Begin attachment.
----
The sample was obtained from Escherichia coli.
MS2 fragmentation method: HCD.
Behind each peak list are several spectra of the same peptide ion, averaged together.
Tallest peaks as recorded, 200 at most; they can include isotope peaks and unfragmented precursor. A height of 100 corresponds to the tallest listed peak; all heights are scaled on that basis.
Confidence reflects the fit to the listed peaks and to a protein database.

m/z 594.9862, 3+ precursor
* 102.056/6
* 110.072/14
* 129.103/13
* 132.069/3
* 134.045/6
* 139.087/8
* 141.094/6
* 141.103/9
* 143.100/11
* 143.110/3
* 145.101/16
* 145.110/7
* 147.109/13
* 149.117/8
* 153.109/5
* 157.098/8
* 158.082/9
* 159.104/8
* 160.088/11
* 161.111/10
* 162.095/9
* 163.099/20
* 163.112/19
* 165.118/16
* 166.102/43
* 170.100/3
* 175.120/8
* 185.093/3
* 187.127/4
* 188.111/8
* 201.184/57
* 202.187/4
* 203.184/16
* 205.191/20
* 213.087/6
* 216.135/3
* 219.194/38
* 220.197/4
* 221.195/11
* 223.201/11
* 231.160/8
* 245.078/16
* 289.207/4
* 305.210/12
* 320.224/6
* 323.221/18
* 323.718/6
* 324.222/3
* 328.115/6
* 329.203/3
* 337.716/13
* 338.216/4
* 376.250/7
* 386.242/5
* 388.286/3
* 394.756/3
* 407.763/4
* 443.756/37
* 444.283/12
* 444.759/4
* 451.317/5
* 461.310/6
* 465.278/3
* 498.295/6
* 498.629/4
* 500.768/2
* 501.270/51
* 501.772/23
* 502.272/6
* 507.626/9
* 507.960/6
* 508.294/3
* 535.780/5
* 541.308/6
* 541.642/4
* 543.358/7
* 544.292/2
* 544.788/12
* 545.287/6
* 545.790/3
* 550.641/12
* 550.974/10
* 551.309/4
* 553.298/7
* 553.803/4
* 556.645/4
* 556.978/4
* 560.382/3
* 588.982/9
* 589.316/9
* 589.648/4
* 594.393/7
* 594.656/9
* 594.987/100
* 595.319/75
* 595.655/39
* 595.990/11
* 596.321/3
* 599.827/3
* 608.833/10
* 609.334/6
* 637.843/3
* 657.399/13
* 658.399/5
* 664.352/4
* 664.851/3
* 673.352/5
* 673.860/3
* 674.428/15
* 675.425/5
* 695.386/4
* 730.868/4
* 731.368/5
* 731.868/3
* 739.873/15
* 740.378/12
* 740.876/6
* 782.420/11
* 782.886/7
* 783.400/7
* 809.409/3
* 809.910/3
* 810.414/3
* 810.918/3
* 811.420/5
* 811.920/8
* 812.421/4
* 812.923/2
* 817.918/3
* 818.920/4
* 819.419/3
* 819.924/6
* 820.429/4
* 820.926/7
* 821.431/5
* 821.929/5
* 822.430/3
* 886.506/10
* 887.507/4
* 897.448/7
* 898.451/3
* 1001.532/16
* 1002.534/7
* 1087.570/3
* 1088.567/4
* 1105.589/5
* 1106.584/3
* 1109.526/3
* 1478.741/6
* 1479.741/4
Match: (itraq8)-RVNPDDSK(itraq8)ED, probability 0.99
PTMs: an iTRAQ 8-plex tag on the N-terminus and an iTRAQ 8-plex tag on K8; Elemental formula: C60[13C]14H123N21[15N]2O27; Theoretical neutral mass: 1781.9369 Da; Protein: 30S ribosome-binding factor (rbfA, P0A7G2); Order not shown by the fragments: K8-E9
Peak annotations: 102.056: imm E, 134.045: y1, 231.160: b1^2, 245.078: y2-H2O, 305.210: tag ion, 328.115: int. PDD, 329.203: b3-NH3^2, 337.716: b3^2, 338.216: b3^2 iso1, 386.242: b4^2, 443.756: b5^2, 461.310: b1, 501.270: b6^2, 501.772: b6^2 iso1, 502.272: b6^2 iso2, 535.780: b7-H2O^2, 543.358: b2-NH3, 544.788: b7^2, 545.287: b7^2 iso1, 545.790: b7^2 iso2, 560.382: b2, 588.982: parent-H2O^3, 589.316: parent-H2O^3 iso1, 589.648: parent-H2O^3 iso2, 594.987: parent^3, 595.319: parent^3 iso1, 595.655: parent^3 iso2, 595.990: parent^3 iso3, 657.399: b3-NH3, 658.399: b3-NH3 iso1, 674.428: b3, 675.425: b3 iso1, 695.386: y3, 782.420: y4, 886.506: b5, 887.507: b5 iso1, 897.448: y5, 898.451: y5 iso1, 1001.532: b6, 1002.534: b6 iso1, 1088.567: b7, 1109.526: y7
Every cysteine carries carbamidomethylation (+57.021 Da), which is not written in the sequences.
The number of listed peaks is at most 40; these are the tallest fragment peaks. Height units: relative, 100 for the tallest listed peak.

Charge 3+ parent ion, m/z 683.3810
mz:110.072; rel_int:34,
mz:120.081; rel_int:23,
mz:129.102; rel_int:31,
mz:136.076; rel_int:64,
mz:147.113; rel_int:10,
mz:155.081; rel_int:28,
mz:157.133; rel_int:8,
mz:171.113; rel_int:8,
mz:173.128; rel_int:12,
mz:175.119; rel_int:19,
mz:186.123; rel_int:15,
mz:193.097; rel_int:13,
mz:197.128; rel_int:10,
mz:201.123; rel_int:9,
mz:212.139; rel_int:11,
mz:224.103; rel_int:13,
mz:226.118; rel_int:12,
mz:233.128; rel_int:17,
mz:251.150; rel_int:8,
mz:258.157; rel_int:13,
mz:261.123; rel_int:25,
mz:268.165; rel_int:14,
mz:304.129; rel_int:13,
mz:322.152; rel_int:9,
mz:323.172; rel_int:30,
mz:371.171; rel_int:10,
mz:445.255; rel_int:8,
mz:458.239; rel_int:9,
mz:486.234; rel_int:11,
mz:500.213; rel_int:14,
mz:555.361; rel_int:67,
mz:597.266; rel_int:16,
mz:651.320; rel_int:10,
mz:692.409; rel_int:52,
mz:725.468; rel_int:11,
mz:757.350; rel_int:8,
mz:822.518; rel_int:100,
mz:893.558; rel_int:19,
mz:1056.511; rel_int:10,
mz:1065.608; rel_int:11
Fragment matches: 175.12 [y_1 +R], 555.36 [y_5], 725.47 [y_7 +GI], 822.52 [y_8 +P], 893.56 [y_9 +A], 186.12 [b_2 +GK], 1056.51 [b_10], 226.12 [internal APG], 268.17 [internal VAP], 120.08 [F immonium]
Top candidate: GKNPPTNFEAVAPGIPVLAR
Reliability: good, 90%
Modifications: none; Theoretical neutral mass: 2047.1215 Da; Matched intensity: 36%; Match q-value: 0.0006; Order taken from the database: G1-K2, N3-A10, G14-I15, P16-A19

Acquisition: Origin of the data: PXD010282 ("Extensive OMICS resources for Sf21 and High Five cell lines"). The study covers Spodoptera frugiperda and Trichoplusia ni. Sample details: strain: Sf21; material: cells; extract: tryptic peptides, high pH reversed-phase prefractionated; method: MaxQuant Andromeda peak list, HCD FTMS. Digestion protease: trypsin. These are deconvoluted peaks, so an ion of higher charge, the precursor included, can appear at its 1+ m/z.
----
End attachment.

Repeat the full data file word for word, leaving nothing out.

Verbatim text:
The sample was obtained from Escherichia coli.
MS2 fragmentation method: HCD.
Behind each peak list are several spectra of the same peptide ion, averaged together.
Tallest peaks as recorded, 200 at most; they can include isotope peaks and unfragmented precursor. A height of 100 corresponds to the tallest listed peak; all heights are scaled on that basis.
Confidence reflects the fit to the listed peaks and to a protein database.

m/z 594.9862, 3+ precursor
* 102.056/6
* 110.072/14
* 129.103/13
* 132.069/3
* 134.045/6
* 139.087/8
* 141.094/6
* 141.103/9
* 143.100/11
* 143.110/3
* 145.101/16
* 145.110/7
* 147.109/13
* 149.117/8
* 153.109/5
* 157.098/8
* 158.082/9
* 159.104/8
* 160.088/11
* 161.111/10
* 162.095/9
* 163.099/20
* 163.112/19
* 165.118/16
* 166.102/43
* 170.100/3
* 175.120/8
* 185.093/3
* 187.127/4
* 188.111/8
* 201.184/57
* 202.187/4
* 203.184/16
* 205.191/20
* 213.087/6
* 216.135/3
* 219.194/38
* 220.197/4
* 221.195/11
* 223.201/11
* 231.160/8
* 245.078/16
* 289.207/4
* 305.210/12
* 320.224/6
* 323.221/18
* 323.718/6
* 324.222/3
* 328.115/6
* 329.203/3
* 337.716/13
* 338.216/4
* 376.250/7
* 386.242/5
* 388.286/3
* 394.756/3
* 407.763/4
* 443.756/37
* 444.283/12
* 444.759/4
* 451.317/5
* 461.310/6
* 465.278/3
* 498.295/6
* 498.629/4
* 500.768/2
* 501.270/51
* 501.772/23
* 502.272/6
* 507.626/9
* 507.960/6
* 508.294/3
* 535.780/5
* 541.308/6
* 541.642/4
* 543.358/7
* 544.292/2
* 544.788/12
* 545.287/6
* 545.790/3
* 550.641/12
* 550.974/10
* 551.309/4
* 553.298/7
* 553.803/4
* 556.645/4
* 556.978/4
* 560.382/3
* 588.982/9
* 589.316/9
* 589.648/4
* 594.393/7
* 594.656/9
* 594.987/100
* 595.319/75
* 595.655/39
* 595.990/11
* 596.321/3
* 599.827/3
* 608.833/10
* 609.334/6
* 637.843/3
* 657.399/13
* 658.399/5
* 664.352/4
* 664.851/3
* 673.352/5
* 673.860/3
* 674.428/15
* 675.425/5
* 695.386/4
* 730.868/4
* 731.368/5
* 731.868/3
* 739.873/15
* 740.378/12
* 740.876/6
* 782.420/11
* 782.886/7
* 783.400/7
* 809.409/3
* 809.910/3
* 810.414/3
* 810.918/3
* 811.420/5
* 811.920/8
* 812.421/4
* 812.923/2
* 817.918/3
* 818.920/4
* 819.419/3
* 819.924/6
* 820.429/4
* 820.926/7
* 821.431/5
* 821.929/5
* 822.430/3
* 886.506/10
* 887.507/4
* 897.448/7
* 898.451/3
* 1001.532/16
* 1002.534/7
* 1087.570/3
* 1088.567/4
* 1105.589/5
* 1106.584/3
* 1109.526/3
* 1478.741/6
* 1479.741/4
Match: (itraq8)-RVNPDDSK(itraq8)ED, probability 0.99
PTMs: an iTRAQ 8-plex tag on the N-terminus and an iTRAQ 8-plex tag on K8; Elemental formula: C60[13C]14H123N21[15N]2O27; Theoretical neutral mass: 1781.9369 Da; Protein: 30S ribosome-binding factor (rbfA, P0A7G2); Order not shown by the fragments: K8-E9
Peak annotations: 102.056: imm E, 134.045: y1, 231.160: b1^2, 245.078: y2-H2O, 305.210: tag ion, 328.115: int. PDD, 329.203: b3-NH3^2, 337.716: b3^2, 338.216: b3^2 iso1, 386.242: b4^2, 443.756: b5^2, 461.310: b1, 501.270: b6^2, 501.772: b6^2 iso1, 502.272: b6^2 iso2, 535.780: b7-H2O^2, 543.358: b2-NH3, 544.788: b7^2, 545.287: b7^2 iso1, 545.790: b7^2 iso2, 560.382: b2, 588.982: parent-H2O^3, 589.316: parent-H2O^3 iso1, 589.648: parent-H2O^3 iso2, 594.987: parent^3, 595.319: parent^3 iso1, 595.655: parent^3 iso2, 595.990: parent^3 iso3, 657.399: b3-NH3, 658.399: b3-NH3 iso1, 674.428: b3, 675.425: b3 iso1, 695.386: y3, 782.420: y4, 886.506: b5, 887.507: b5 iso1, 897.448: y5, 898.451: y5 iso1, 1001.532: b6, 1002.534: b6 iso1, 1088.567: b7, 1109.526: y7
Every cysteine carries carbamidomethylation (+57.021 Da), which is not written in the sequences.
The number of listed peaks is at most 40; these are the tallest fragment peaks. Height units: relative, 100 for the tallest listed peak.

Charge 3+ parent ion, m/z 683.3810
mz:110.072; rel_int:34,
mz:120.081; rel_int:23,
mz:129.102; rel_int:31,
mz:136.076; rel_int:64,
mz:147.113; rel_int:10,
mz:155.081; rel_int:28,
mz:157.133; rel_int:8,
mz:171.113; rel_int:8,
mz:173.128; rel_int:12,
mz:175.119; rel_int:19,
mz:186.123; rel_int:15,
mz:193.097; rel_int:13,
mz:197.128; rel_int:10,
mz:201.123; rel_int:9,
mz:212.139; rel_int:11,
mz:224.103; rel_int:13,
mz:226.118; rel_int:12,
mz:233.128; rel_int:17,
mz:251.150; rel_int:8,
mz:258.157; rel_int:13,
mz:261.123; rel_int:25,
mz:268.165; rel_int:14,
mz:304.129; rel_int:13,
mz:322.152; rel_int:9,
mz:323.172; rel_int:30,
mz:371.171; rel_int:10,
mz:445.255; rel_int:8,
mz:458.239; rel_int:9,
mz:486.234; rel_int:11,
mz:500.213; rel_int:14,
mz:555.361; rel_int:67,
mz:597.266; rel_int:16,
mz:651.320; rel_int:10,
mz:692.409; rel_int:52,
mz:725.468; rel_int:11,
mz:757.350; rel_int:8,
mz:822.518; rel_int:100,
mz:893.558; rel_int:19,
mz:1056.511; rel_int:10,
mz:1065.608; rel_int:11
Fragment matches: 175.12 [y_1 +R], 555.36 [y_5], 725.47 [y_7 +GI], 822.52 [y_8 +P], 893.56 [y_9 +A], 186.12 [b_2 +GK], 1056.51 [b_10], 226.12 [internal APG], 268.17 [internal VAP], 120.08 [F immonium]
Top candidate: GKNPPTNFEAVAPGIPVLAR
Reliability: good, 90%
Modifications: none; Theoretical neutral mass: 2047.1215 Da; Matched intensity: 36%; Match q-value: 0.0006; Order taken from the database: G1-K2, N3-A10, G14-I15, P16-A19

Acquisition: Origin of the data: PXD010282 ("Extensive OMICS resources for Sf21 and High Five cell lines"). The study covers Spodoptera frugiperda and Trichoplusia ni. Sample details: strain: Sf21; material: cells; extract: tryptic peptides, high pH reversed-phase prefractionated; method: MaxQuant Andromeda peak list, HCD FTMS. Digestion protease: trypsin. These are deconvoluted peaks, so an ion of higher charge, the precursor included, can appear at its 1+ m/z.